Hyde & Goodrich Silver Soup Tureen, ca. 1850

Value (2008) | $10,000 Auction$15,000 Auction

This is a silver soup terrine that has been in my family for several generations. My great-grandmother was from Louisiana. I suspect that this was maybe from her father and mother. My great-great-grandfather's older sister married Braxton Bragg, who was a Confederate general.

So this, perhaps, was in that part of the family as well?

It could be. We don't... I don't know.

What's interesting about this is the parallel with the Southern heritage, is this is a piece of Southern coin silver. There were a lot of silver manufacturers in the United States when this was made before the Civil War, probably circa 1840, 1850. And the majority of the silver manufacturers were in the Northeast, as was most of the industry in the United States. The Southern states were primarily agrarian communities, and there were not a lot of silversmiths there. So, by the nature of there not being a lot of silver made in the South, examples are much more rare. Additionally, the war between the North and South, as some people like to call it, was fought primarily in the South. There was a lot of looting, soldiers stole lots of things. You hear stories about family silver being buried in the backyard all the time. And a lot of the silver that was made did not survive. This is an unusually large piece of silver made by a New Orleans silversmith. And if we turn it over on its side, it's very clearly marked with the maker's mark, which is Hyde & Goodrich. And they went into business in 1816 and made very, very fine silver. This is probably one of the best examples of an item that they could have made. It is based on a traditional English form, with the gadrooning borders here and the cast lion handles with the ring in the mouth. And you have this wonderful dog finial, which corresponds to the hunting. The dogs would have been used to hunt at the time. It's chased very nicely with this beautiful Victorian chasing, and it's quite heavy. I weighed it before we came on camera, and it weighs about a hundred ounces. It is coin silver, which is not sterling silver. It's a lesser mix of silver and a higher percentage of alloy than sterling silver. But it's nonetheless of very, very exceptional quality. I consulted with a few of my colleagues and we think that if this were to come up at auction, conservatively, it would bring between $10,000 and $15,000.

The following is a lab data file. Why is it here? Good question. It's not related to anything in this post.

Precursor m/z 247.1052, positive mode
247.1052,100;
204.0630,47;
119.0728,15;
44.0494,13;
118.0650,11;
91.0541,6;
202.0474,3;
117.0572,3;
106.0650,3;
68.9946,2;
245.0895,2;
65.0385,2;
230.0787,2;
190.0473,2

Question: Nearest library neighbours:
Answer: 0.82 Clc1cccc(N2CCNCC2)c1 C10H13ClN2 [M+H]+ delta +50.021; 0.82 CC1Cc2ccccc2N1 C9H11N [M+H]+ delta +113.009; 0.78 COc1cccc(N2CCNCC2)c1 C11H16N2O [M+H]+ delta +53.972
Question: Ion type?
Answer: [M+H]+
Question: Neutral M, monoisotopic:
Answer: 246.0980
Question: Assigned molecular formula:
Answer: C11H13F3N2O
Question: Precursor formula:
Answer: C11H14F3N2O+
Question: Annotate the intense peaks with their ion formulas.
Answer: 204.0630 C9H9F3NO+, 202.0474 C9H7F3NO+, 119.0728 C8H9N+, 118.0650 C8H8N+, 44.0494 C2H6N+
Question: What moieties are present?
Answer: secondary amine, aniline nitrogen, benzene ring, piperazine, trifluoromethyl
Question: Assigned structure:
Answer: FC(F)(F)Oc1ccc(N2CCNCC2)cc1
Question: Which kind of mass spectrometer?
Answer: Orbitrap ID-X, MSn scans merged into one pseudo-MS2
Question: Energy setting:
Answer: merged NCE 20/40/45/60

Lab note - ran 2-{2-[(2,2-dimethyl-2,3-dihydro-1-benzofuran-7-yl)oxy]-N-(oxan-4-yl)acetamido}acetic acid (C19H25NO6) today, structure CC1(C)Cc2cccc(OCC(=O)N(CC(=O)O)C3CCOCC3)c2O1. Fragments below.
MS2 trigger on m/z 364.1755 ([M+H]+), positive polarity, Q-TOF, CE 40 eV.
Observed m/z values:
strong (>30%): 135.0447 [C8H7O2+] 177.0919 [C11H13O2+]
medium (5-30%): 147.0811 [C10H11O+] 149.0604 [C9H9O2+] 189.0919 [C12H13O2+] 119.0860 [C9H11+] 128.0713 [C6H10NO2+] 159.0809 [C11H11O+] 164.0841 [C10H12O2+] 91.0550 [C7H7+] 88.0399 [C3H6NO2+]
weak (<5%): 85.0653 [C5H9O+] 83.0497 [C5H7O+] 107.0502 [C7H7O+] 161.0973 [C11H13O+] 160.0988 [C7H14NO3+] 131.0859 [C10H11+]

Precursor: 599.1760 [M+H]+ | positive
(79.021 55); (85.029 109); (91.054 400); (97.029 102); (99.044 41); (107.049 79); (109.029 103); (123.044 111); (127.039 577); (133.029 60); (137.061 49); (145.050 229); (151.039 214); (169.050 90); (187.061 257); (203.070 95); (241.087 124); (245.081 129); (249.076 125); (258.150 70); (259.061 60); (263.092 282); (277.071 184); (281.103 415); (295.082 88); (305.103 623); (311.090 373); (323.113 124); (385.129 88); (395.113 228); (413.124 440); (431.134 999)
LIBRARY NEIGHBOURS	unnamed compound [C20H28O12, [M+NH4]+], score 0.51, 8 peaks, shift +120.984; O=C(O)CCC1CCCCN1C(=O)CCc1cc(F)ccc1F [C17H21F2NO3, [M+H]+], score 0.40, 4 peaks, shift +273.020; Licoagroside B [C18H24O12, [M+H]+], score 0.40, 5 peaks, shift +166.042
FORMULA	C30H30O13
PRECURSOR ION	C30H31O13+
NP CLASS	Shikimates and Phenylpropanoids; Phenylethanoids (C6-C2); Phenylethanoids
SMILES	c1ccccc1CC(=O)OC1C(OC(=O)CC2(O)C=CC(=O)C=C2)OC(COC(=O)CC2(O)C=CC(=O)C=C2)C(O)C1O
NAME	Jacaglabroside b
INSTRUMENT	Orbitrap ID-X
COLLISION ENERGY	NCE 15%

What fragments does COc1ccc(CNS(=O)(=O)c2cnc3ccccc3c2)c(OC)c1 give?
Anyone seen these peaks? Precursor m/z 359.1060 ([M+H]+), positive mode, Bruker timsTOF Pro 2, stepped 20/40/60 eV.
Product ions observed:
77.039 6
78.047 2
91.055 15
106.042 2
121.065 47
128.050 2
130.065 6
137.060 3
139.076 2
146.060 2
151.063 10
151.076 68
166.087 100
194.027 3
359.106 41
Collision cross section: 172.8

Really? Wow. Thank you very much.

You're welcome.

Appraisal Details

Doyle New York
Washington, DC
Appraised value (2008)
$10,000 Auction$15,000 Auction
Chattanooga, TN (July 19, 2008)
Coin Silver

Executive producer Marsha Bemko shares her tips for getting the most out of ANTIQUES ROADSHOW.

Value can change: The value of an item is dependent upon many things, including the condition of the object itself, trends in the market for that kind of object, and the location where the item will be sold. These are just some of the reasons why the answer to the question "What's it worth?" is so often "It depends."

Note the date: Take note of the date the appraisal was recorded. This information appears in the upper left corner of the page, with the label "Appraised On." Values change over time according to market forces, so the current value of the item could be higher, lower, or the same as when our expert first appraised it.

Context is key: Listen carefully. Most of our experts will give appraisal values in context. For example, you'll often hear them say what an item is worth "at auction," or "retail," or "for insurance purposes" (replacement value). Retail prices are different from wholesale prices. Often an auctioneer will talk about what she knows best: the auction market. A shop owner will usually talk about what he knows best: the retail price he'd place on the object in his shop. And though there are no hard and fast rules, an object's auction price can often be half its retail value; yet for other objects, an auction price could be higher than retail. As a rule, however, retail and insurance/replacement values are about the same.

Verbal approximations: The values given by the experts on ANTIQUES ROADSHOW are considered "verbal approximations of value." Technically, an "appraisal" is a legal document, generally for insurance purposes, written by a qualified expert and paid for by the owner of the item. An appraisal usually involves an extensive amount of research to establish authenticity, provenance, composition, method of construction, and other important attributes of a particular object.

Opinion of value: As with all appraisals, the verbal approximations of value given at ROADSHOW events are our experts' opinions formed from their knowledge of antiques and collectibles, market trends, and other factors. Although our valuations are based on research and experience, opinions can, and sometimes do, vary among experts.

Appraiser affiliations: Finally, the affiliation of the appraiser may have changed since the appraisal was recorded. To see current contact information for an appraiser in the ROADSHOW Archive, click on the link below the appraiser's picture. Our Appraiser Index also contains a complete list of active ROADSHOW appraisers and their contact details and biographies.